U.S. Largecap Sector Relative Fair Values: Wednesday, August 3, 2016
Significant Changes Since Last Week:
The domestic market is just 0.6 percentage points away from reaching 100.0% FV. The probability of reaching 20,000 by this time next year remains a realistic goal and at that level the market would still be well within the fair value trading range.
Earnings for mid-year will be very important for the short term, next 3 months, but will most likely not derail the trend toward recognizing increasing strength within the U.S. economy, especially on a relative basis to the global economy. If newly announced earnings are at or above expectations, it could push the market above 100% FV and give it the push it needs to move into the 19,000 level.
Gains in relative value appeared in areas that have struggled throughout the year. During the month of July Telecommunication Services gained the most, advancing 5.5 percentage points from 105.0% FV to 110.5% FV. Consumer Discretion took the number two spot advancing 3.9 percentage points reaching 99.1% FV. Five sectors are now above 100% FV with two more within a single percentage point of reaching 100% FV. Not a single sector is below 90% FV with Energy the lowest at 92.9% FV. This is a long way ahead of this time last year with most sectors well below the 100% FV mark.
Energy continued the step back from previous gains falling 5.1 percentage points retreating back to 92.9% FV. Crude prices dropped significantly during the last week but should stabilize and regain some of the earlier advances. Financials took a smaller step back by 1.7 percentage points as many investors were concerned of the impact of a continued delay by the Fed on increasing interest rates.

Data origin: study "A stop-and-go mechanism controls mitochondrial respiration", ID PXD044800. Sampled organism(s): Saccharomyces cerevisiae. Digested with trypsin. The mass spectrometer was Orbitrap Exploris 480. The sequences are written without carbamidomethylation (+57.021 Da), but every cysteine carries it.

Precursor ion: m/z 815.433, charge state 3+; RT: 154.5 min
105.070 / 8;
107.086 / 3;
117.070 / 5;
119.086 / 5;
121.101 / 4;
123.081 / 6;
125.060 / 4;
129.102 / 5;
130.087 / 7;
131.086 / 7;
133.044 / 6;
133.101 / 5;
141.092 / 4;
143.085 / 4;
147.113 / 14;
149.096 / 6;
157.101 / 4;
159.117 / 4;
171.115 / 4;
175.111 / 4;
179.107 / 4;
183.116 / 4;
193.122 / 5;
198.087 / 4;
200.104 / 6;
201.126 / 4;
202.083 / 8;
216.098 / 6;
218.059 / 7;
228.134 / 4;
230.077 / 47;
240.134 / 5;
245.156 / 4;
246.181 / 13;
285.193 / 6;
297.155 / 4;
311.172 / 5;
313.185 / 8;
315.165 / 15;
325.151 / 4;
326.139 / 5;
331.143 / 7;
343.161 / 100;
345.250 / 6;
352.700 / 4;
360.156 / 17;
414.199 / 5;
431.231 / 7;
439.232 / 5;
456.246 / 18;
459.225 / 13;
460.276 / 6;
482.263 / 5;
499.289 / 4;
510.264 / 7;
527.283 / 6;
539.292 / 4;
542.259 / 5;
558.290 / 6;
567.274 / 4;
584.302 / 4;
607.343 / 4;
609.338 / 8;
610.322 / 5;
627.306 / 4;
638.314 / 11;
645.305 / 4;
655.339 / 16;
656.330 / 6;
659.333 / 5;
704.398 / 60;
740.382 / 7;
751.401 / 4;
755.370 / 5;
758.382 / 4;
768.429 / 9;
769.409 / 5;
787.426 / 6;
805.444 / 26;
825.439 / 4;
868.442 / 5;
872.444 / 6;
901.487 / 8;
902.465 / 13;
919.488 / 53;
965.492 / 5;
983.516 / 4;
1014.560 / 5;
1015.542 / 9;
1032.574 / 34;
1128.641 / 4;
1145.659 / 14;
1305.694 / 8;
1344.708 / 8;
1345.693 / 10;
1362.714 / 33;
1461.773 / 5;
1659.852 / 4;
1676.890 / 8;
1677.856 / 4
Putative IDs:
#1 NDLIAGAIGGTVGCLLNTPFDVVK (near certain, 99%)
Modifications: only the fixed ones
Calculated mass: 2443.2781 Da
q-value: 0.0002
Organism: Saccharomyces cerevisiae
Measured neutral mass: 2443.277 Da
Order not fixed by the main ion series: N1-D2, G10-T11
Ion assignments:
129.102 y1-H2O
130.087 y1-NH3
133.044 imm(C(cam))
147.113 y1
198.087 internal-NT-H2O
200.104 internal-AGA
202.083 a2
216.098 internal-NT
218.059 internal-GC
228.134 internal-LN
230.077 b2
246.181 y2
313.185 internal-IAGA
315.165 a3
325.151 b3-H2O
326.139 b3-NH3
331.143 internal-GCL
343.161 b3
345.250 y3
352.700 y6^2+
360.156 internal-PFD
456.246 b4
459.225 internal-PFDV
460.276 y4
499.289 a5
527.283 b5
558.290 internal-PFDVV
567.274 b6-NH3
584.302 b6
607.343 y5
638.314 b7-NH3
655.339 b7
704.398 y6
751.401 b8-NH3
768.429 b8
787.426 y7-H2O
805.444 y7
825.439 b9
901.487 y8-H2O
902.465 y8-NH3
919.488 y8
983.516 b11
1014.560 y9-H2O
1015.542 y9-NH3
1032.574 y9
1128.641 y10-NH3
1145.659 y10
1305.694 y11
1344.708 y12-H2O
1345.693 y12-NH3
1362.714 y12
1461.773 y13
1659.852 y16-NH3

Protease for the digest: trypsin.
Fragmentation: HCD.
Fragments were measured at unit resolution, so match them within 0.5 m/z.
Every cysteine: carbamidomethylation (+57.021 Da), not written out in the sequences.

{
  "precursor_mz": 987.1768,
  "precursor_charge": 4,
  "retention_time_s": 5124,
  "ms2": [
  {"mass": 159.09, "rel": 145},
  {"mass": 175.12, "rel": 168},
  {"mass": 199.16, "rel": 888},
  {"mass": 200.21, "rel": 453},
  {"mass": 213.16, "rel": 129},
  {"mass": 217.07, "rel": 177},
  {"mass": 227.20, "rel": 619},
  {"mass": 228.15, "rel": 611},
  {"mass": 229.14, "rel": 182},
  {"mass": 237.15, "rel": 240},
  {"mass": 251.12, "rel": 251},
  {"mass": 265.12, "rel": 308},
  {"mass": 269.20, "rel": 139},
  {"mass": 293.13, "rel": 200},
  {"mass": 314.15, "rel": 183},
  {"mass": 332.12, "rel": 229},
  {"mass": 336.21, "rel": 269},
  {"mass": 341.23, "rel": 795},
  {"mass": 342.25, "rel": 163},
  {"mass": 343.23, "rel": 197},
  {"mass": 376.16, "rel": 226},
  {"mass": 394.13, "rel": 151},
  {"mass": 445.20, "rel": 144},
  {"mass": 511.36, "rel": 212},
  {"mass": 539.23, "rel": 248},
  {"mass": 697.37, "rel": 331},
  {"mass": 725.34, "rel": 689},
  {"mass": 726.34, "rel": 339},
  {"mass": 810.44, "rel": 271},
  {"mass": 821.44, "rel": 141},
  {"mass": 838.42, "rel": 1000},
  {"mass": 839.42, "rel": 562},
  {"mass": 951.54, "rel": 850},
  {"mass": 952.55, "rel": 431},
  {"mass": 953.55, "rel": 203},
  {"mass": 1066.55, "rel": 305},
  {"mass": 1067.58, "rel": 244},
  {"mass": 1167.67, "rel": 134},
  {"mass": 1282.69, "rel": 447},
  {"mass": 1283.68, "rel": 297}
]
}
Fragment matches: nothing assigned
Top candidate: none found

The DOW took a strong look at 19,000 last week only to again move back into the lower regions of 18,000. This has been a continuing story even before the new scape-goat, Brexit. It always amazes me at how a current event gets tagged with the results of markets regardless of reality. Many times in the investment world a result goes searching for a triggering event rather than a triggering event directly impacting and causing a result. Maybe next week it will be peanut butter sales!
Midcap and Smallcap stocks remain above 100% FV but have calmed somewhat in their move to overvaluation. There is still a good amount of gain left in these categories. Only one sector in the midcap market segment remains under the 100% FV mark and that is Energy. This comes as no surprise as crude prices remained soft throughout July. Since there are more leveraged companies within the mid and small cap indices we will need to wait until crude prices again look at $50/bbl to advance. A big advance was made again in Telecommunication Services with a 7.0 percentage point gain to 100.7% FV for the month. Utilities also advanced during the month reaching 114.8% FV as investors continued to seek out yield via dividends. Industrials also lost some ground falling 4.6 percentage points but remains well above 100% FV at 105.2% FV.
The Smallcap segment produced some dramatic movement in Telecommunication Services advancing over 20 percentage points for the month reaching 101.1% FV. Utilities remains the leader at 117.0% FV and retreated over 5 percentage points. This is a welcome change as Utilities had reached the Caution level (above 120% FV) and was flirting with an overvaluation rating. Only two sectors are below 100% FV with Energy being the laggard. This is consistent with what we are seeing in both the Midcap and Largecap classifications. Energy will be weak until we see strengthening take place in crude prices.
U.S. Allcap Industry Relative Fair Values
One more industry group moved above 100% FV this week making it 12 out of 21, 57%. Retailing has joined the ranks at 101.0% FV. This was a nice move to the upside by over 4 percentage points. This is a good sign since the consumer retailing scare earlier this year when post-Christmas season sales were disappointing. Several industry groups moved to the positive side by more than three percentage points. The big gainers were: Food & Staples Retailing, Real Estate, Semiconductors, and Software.
Industry groups that lost relative value were few and only by small amounts. The largest was Banking which comes at no surprise since the Fed has continued to delay a rate increase in order to maintain an accommodative position. Banks will continue to struggle with defining distinctive competencies while balancing increased cost structures and regulation.